Researchers have in more recent times discovered several drugs that can stimulate self-repair mechanisms like nothing we have seen before. Cavities are something we have all faced at one point in life or another, they can be a bit tricky and for a dentist, a bit frustrating.
While dentists, for the most part, tend to merely drill holes into the affected teeth and fill the area in with some kind of synthetic fillers we now seem to have the knowledge and technology to essentially convince the tooth to regrow itself from the inside out. Sounds a bit crazy doesn’t it? Well, it is quite possible!
A study published just this past year in Scientific Reports went over this technique and ever since this is something that has been progressing at a rapid speed. This kind of thing seems to be quite close to human trials and could eventually become a normal practice for dentists everywhere. This could easily be one of the most important medical advances in quite some time if everything continues as it has been and according to plan.
Part of the study mentioned above goes as follows:
Having established that the experimental model of tooth damage and pulp exposure provided a way of delivering small molecules that were able to affect pulp cell gene expression in a reproducible way, we used this method to examine the effect on the formation of reparative dentine. Maxillary molars were drilled and sponges inserted and left for 4–6 weeks before removal. Micro-computed tomographic (μCT) scanning was used to visualize and quantify mineral deposition at the drill site. Analysis at both 4 and 6 weeks revealed increased mineralization with all three agonists when compared to controls with no obvious increases between 4 to 6 weeks (Fig. 3K, L). These increases were statistically significant for BIO, CHIR, and Tideglusib both at 4 and 6 weeks. Overall the mineralization with the inhibitors was on average 2 times greater than in the sponge alone control and 1.7 times greater than with MTA treatment. Following decalcification, sections were made through each molar and stained to reveal new dentine formation. The sections confirmed the μCT data showing that when teeth were treated with GSK-3 inhibitors, more reparative dentine was formed at the injury site than with collagen sponge or MTA (Fig. 4). Moreover, the new dentine formed with the new conditions presented as dense dentine localized centrally to the injury site, revealing no remaining collagen sponge where the dentine was formed. Interestingly, by 6 weeks of treatment, the reparative dentine secreted when teeth were treated with BIO, CHIR, and Tideglusib filled the whole injury site from occlusal to pulp chamber roof (Fig. 4H–J). Most importantly, dental pulp remained vital compared to controls consisting of exposed pulp with no capping, glass ionomer only showed no evidence of reparative dentine formation and severely hypoplastic pulp (Figs 4H–J; S3).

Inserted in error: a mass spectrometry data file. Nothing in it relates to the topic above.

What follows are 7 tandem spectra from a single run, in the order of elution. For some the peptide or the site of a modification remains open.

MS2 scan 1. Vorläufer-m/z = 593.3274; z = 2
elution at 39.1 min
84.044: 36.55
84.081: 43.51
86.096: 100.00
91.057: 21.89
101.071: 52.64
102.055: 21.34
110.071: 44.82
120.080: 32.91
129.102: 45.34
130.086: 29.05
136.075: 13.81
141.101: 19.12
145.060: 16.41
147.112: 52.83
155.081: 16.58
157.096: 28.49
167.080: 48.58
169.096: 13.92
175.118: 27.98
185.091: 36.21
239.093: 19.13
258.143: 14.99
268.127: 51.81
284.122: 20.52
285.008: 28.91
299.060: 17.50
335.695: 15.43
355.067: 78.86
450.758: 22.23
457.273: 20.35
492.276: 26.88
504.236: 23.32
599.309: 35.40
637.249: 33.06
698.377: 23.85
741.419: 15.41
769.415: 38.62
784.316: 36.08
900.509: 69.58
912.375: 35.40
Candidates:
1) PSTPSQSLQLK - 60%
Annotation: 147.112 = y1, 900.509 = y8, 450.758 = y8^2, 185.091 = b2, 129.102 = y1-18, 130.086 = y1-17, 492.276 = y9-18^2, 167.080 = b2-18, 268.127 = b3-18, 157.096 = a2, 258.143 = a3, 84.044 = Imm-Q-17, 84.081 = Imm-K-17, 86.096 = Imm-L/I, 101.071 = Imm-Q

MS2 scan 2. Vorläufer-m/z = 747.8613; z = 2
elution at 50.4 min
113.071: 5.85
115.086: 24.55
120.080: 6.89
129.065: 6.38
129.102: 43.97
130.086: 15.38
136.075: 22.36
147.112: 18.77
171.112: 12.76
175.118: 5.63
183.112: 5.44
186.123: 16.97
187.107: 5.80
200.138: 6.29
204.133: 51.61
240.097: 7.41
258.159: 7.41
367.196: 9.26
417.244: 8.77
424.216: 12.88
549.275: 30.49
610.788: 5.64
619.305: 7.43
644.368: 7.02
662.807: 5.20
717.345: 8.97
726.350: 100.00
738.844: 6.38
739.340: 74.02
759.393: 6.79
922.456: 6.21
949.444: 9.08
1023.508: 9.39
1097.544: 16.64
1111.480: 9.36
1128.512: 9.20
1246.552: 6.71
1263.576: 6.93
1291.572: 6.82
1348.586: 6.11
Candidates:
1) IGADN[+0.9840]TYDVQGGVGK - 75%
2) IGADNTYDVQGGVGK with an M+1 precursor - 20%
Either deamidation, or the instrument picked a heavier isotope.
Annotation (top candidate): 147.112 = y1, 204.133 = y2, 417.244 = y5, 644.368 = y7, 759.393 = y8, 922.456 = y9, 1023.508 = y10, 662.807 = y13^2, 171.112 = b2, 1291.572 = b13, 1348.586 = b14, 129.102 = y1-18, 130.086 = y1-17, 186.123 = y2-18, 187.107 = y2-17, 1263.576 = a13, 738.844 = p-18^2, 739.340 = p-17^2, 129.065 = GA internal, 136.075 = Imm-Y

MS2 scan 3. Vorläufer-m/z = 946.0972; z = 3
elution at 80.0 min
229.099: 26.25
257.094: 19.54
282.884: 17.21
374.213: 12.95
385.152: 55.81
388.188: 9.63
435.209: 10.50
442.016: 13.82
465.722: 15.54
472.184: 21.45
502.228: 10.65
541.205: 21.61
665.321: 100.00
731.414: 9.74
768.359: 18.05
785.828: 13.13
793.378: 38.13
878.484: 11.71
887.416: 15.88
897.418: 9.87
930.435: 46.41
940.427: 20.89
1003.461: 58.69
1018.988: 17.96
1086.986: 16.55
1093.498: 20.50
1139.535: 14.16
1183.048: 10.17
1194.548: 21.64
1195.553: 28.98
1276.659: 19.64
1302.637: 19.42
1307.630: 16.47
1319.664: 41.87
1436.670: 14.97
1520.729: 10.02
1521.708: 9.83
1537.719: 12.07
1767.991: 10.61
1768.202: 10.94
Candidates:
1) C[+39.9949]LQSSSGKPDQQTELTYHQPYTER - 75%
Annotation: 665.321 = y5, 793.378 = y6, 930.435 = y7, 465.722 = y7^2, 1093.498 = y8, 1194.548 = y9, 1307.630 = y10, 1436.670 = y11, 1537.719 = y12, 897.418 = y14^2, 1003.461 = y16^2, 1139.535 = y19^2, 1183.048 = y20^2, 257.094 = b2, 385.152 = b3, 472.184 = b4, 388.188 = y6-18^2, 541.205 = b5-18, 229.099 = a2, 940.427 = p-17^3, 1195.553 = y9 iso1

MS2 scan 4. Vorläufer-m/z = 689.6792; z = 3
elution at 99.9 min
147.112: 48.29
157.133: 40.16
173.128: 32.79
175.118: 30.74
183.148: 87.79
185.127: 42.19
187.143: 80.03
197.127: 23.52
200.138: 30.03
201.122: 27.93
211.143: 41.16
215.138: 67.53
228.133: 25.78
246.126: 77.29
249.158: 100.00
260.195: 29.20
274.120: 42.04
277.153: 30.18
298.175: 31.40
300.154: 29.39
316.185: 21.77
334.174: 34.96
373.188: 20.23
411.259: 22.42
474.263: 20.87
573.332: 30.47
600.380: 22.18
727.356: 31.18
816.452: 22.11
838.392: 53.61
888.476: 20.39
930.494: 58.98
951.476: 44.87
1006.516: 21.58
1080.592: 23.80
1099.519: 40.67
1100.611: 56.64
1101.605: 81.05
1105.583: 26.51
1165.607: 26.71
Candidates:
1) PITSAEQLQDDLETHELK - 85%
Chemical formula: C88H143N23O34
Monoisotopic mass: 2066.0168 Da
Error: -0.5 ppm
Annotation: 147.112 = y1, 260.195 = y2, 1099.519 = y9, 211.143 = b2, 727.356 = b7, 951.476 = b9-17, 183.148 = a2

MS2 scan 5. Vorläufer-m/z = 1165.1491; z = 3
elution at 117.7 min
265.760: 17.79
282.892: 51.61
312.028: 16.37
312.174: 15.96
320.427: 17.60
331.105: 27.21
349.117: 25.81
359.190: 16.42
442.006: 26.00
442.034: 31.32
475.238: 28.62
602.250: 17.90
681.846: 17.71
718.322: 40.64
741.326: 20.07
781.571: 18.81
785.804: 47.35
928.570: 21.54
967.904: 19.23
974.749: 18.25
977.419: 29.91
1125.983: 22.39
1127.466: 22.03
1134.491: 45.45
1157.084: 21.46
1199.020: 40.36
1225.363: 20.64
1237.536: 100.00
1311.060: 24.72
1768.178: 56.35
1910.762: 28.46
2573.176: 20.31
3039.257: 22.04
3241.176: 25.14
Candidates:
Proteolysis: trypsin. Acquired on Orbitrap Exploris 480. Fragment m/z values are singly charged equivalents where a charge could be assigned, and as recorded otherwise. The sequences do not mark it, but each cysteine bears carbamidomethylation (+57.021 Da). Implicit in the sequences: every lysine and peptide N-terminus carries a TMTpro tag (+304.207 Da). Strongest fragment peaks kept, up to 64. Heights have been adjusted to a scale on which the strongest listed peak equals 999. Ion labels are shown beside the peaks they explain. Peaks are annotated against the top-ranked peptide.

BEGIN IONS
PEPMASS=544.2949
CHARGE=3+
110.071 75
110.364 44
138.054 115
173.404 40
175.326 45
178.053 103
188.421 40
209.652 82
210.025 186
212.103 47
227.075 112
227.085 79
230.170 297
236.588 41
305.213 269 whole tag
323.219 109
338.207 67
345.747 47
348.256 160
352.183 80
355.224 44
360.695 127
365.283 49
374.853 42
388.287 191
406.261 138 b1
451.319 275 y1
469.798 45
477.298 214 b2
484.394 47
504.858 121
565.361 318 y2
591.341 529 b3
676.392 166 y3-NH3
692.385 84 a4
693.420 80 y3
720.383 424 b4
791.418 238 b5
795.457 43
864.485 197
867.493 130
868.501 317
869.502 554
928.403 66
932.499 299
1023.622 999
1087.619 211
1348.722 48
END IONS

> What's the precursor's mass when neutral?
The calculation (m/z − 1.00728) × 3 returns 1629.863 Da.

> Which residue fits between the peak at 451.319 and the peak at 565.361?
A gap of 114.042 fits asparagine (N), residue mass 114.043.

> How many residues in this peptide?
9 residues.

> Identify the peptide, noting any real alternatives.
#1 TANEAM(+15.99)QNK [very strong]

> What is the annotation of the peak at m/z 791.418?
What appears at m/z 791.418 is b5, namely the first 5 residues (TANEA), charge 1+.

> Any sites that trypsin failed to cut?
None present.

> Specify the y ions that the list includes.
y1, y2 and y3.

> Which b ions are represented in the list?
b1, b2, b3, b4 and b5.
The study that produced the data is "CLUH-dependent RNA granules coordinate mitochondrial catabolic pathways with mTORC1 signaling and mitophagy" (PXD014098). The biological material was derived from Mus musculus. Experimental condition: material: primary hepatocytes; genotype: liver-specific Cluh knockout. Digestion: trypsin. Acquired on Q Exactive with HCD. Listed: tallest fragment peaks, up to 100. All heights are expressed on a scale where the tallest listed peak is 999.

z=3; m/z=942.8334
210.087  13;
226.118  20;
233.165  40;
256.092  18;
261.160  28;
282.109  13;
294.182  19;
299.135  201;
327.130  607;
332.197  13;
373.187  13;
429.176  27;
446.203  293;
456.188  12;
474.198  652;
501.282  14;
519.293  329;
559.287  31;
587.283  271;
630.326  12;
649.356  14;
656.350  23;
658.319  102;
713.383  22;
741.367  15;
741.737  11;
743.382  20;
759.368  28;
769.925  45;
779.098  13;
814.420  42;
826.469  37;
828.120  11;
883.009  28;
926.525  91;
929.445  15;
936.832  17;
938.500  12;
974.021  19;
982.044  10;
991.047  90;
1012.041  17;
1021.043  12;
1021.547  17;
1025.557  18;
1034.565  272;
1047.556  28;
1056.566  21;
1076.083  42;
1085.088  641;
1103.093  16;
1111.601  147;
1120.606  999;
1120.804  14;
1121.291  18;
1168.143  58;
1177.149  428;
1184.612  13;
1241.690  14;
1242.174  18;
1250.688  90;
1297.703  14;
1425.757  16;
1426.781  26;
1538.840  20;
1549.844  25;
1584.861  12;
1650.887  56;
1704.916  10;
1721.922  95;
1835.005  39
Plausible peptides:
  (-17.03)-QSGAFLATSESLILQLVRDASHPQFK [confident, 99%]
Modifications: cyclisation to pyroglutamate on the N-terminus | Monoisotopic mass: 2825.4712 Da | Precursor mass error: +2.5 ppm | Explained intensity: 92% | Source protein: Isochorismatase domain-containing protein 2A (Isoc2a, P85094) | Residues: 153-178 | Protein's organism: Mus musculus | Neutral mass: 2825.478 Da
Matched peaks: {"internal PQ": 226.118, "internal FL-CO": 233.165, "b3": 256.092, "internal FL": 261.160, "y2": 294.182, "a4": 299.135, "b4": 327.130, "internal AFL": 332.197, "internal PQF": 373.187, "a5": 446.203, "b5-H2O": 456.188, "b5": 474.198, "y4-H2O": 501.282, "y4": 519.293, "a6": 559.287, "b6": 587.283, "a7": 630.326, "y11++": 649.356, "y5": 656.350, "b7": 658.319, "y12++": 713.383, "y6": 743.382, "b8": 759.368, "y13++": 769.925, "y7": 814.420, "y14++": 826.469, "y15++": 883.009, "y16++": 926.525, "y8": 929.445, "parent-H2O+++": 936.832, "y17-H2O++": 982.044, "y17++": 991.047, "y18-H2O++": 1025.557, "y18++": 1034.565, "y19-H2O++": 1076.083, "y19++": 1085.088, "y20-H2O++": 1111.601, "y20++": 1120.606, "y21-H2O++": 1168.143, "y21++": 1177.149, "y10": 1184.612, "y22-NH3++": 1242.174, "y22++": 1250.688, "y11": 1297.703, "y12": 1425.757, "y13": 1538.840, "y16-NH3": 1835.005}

You can see just how effective it has proven to be in the image below. While there is still much more research and testing to be done this sort of thing has come quite far even now. I for one am excited to see where this takes us. What do you think about all of this? Would you rather repair your tooth via regrowth or merely have your cavities filled? I for one am all for regrowing my teeth.
(Image Via: Pixabay/rgerber)